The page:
At a trial before the court, a jury having been waived, the appellant was convicted of the crime of involuntary manslaughter on two counts of an information which charged, in the first count, the unlawful killing of Marionetta Ledford; and, in the second count, the unlawful killing of Mark Ledford, for which offenses he was sentenced to serve a term in the penitentiary of not less than one year nor more than ten years on each count, the sentences to run concurrently. From the judgment imposing sentence, this appeal is taken.
The appellant first challenges the sufficiency of the evidence; consequently, we will review the record only to the extent of determining whether the conviction is supported by substantial evidence. State v. Martin, 53 N.M. 413, 209 P.2d 525; State v. Alls, 55 N.M. 168, 228 P.2d 952.
James Ledford, Marionetta Ledford, his wife, and their son, Mark Ledford, lived in southwest Albuquerque. On the night of July 31, 1959, they attended a picture show. They left the show shortly after midnight in a Studebaker automobile driven by James Ledford. To reach their home, it was convenient to travel Central West. After reaching Central, James Ledford drove west on the inside lane, at a speed of 25 or 30 miles per hour. His purpose in driving on the inside lane was so that he could turn left at the intersection of 50th Street and Central West. Before attempting to turn left at the intersection, however, he looked in his rear mirror and saw an automobile approaching from the rear at high speed in his lane of travel. Before he could make the turn, his automobile was struck from the rear by an automobile, an *189Oldsmobile, driven by the appellant. As a result of the collision, Marionetta and Mark Ledford were thrown from the Led-ford automobile, and both died at the scene of the accident. The accident occurred in a 35-mile zone and, immediately prior thereto, appellant was driving his automobile at a speed of between 60 and 80 miles per hour.
The witness Don Williams, a police officer, appeared at the scene shortly after the accident. He took various measurements, the point of impact, location of vehicles after the collision, and measurements pertaining to the accident itself. Based on these measurements, he testified that the right headlight of the appellant’s automobile had struck the Ledford Studebaker “dead center” in the rear, knocking it in a northwesterly direction; first, into a parked pickup truck, then into a Chrysler automobile parked in front of the pickup, tearing out the center post and ripping open the back door before finally coming to a stop 143 feet from the point of impact. We deem this evidence to be substantial. It is clear that appellant was driving in an unlawful manner and without due caution and circumspection.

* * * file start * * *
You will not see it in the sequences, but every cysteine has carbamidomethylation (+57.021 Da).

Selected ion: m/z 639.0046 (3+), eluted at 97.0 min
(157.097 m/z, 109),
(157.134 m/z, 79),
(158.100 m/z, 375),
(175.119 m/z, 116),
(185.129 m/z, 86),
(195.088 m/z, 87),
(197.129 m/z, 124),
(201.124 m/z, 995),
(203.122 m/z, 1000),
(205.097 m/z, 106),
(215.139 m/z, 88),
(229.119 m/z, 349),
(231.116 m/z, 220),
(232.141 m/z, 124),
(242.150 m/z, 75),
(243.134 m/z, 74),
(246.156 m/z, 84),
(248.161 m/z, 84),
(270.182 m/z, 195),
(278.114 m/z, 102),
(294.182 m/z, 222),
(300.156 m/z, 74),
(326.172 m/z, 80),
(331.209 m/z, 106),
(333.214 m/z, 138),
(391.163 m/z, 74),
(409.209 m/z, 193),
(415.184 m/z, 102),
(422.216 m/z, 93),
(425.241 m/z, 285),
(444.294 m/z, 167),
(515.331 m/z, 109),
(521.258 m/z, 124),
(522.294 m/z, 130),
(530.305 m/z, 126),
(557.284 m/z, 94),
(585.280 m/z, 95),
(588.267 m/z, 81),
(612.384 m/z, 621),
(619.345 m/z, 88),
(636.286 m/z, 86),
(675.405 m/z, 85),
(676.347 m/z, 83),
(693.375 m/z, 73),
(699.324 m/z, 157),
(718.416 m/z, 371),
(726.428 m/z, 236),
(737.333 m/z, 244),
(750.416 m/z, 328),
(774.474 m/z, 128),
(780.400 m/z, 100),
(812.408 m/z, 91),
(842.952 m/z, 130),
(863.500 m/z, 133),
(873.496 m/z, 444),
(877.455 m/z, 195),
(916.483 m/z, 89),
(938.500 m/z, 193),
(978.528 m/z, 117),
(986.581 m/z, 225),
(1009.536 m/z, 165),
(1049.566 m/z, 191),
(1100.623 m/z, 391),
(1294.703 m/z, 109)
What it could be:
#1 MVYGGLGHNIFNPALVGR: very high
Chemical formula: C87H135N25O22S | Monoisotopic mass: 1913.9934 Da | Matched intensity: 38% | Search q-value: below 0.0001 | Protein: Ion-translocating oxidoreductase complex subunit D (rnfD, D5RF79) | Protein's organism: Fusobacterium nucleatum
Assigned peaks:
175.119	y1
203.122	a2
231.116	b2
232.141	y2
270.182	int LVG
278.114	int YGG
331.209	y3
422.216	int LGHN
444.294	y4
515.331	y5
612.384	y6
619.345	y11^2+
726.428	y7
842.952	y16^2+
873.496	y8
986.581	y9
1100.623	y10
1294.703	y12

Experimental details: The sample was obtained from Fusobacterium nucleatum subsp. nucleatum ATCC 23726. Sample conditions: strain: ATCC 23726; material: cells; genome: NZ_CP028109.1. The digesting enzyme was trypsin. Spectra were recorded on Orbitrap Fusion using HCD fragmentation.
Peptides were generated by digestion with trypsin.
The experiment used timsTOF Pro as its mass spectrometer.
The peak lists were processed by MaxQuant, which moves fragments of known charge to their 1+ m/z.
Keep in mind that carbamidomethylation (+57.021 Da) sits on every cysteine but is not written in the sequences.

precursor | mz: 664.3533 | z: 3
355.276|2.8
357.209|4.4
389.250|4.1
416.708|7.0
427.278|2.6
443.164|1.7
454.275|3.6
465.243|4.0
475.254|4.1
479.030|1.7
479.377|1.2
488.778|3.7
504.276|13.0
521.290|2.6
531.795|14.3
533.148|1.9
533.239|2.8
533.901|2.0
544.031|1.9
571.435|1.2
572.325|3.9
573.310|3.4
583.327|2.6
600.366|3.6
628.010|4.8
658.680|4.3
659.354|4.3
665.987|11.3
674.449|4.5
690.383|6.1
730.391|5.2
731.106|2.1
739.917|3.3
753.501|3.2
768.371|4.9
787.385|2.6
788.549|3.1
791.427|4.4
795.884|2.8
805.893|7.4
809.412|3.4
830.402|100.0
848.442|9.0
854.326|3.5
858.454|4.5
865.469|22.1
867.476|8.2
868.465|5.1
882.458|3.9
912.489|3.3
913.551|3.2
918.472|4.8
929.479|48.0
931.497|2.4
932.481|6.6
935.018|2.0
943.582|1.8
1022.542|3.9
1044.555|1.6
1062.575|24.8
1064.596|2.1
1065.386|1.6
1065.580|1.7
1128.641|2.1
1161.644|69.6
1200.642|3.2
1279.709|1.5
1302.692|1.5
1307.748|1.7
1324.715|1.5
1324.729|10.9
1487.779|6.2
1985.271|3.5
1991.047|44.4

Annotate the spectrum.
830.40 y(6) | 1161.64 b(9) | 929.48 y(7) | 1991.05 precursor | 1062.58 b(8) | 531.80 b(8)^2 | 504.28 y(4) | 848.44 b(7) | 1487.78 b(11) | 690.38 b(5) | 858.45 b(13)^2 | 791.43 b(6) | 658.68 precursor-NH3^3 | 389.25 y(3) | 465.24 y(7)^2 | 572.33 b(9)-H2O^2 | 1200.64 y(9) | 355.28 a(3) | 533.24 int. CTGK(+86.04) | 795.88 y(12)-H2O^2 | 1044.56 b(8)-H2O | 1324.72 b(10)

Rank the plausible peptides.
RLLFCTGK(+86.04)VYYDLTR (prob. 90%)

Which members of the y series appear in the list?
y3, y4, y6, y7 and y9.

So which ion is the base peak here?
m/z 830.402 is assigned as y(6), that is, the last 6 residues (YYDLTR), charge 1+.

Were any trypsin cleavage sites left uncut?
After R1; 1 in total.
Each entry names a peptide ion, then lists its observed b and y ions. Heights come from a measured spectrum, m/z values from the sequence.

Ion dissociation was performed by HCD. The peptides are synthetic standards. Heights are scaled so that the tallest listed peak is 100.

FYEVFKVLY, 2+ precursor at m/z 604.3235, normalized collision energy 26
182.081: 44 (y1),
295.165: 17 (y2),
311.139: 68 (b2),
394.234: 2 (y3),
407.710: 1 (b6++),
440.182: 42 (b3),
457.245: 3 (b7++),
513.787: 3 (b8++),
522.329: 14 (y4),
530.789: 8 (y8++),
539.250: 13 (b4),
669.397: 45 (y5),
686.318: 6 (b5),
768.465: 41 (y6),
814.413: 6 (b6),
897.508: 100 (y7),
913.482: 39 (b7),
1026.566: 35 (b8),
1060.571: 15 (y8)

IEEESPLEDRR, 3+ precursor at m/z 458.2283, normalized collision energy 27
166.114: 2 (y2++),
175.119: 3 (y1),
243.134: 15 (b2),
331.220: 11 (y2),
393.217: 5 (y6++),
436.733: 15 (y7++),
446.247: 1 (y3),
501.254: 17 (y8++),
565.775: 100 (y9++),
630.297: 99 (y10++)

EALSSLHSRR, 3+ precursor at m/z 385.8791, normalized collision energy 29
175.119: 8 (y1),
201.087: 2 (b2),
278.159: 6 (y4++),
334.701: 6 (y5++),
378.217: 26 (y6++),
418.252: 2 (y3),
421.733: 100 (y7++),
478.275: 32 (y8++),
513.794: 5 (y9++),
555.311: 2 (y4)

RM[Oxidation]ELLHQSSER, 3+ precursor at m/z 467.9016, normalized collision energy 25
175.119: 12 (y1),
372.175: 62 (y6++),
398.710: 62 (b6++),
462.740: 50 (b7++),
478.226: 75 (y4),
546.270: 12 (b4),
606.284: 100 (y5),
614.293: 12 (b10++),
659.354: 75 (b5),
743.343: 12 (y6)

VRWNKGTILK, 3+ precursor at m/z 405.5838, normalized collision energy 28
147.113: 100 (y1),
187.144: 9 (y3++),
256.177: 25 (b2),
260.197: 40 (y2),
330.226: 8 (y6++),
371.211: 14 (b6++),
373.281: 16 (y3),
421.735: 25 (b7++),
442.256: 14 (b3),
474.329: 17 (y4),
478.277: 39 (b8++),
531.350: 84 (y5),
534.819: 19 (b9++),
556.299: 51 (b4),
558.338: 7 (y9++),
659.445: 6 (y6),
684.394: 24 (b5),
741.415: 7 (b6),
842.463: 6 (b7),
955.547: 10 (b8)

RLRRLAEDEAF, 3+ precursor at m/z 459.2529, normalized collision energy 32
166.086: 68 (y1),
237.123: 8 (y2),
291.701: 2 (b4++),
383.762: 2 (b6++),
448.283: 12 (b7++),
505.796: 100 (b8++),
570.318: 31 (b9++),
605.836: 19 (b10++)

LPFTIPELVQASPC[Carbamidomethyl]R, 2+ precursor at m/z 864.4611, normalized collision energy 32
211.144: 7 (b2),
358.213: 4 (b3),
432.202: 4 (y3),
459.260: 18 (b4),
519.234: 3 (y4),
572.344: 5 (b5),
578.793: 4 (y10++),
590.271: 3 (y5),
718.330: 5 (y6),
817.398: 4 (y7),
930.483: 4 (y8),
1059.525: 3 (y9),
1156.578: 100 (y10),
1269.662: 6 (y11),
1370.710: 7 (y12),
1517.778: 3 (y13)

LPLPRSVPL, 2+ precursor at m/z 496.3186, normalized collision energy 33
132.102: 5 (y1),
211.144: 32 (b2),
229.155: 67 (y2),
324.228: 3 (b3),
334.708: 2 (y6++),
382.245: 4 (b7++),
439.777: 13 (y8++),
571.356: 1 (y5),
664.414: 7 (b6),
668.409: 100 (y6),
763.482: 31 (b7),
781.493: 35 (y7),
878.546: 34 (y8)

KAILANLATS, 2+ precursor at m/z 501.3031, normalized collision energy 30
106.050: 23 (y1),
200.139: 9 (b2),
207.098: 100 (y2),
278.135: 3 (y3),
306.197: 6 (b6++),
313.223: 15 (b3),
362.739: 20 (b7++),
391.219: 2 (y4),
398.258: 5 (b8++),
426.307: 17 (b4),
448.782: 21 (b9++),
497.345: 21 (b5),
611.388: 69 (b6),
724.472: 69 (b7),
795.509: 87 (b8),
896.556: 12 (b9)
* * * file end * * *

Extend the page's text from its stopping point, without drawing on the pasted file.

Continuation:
While not necessarily determinative of the question of guilt, there is evidence of a substantial nature that the appellant was intoxicated at the time. The accident occurred on a well lighted street and appellant testified that he did not see the Ledford automobile until it appeared suddenly before him, “coming out of nowhere”; yet, the Ledford automobile was plainly visible to other witnesses. After the accident, he was brought to the police station for interrogation. When walking about the police station, he would steady himself by holding onto the furniture, his speech was blurred, and the odor of alcohol was on his breath.
We conclude that the evidence established beyond any reasonable doubt that appellant’s conduct in driving his automobile was the proximate cause of the accident, and that his conduct was so reckless, wanton, and wilful as to show an utter disregard for the rights of others. State v. Harris, 41 N.M. 426, 70 P.2d 757; State v. Turney, 41 N.M. 150, 65 P.2d 869; State v. Rice, 58 N.M. 205, 269 P.2d 751.
The appellant complains that the state failed to prove the corpus delicti. While proof of the corpus delicti is an essential element to be established by the evidence and beyond a reasonable doubt, we entertain no misgivings as to the sufficiency of the evidence in this respect. James Led-ford testified that his wife and son were dead at the scene of the accident, and that he took the bodies to Lake City, South Carolina, and was present when they were interred there. In homicide cases, the *190corpus delicti is established when it is shown that the person whose death is alleged in the information is in fact dead and that the death was criminally caused. State v. Chaves, 27 N.M. 504, 202 P. 694; State v. Jones, 52 N.M. 118, 192 P.2d 559.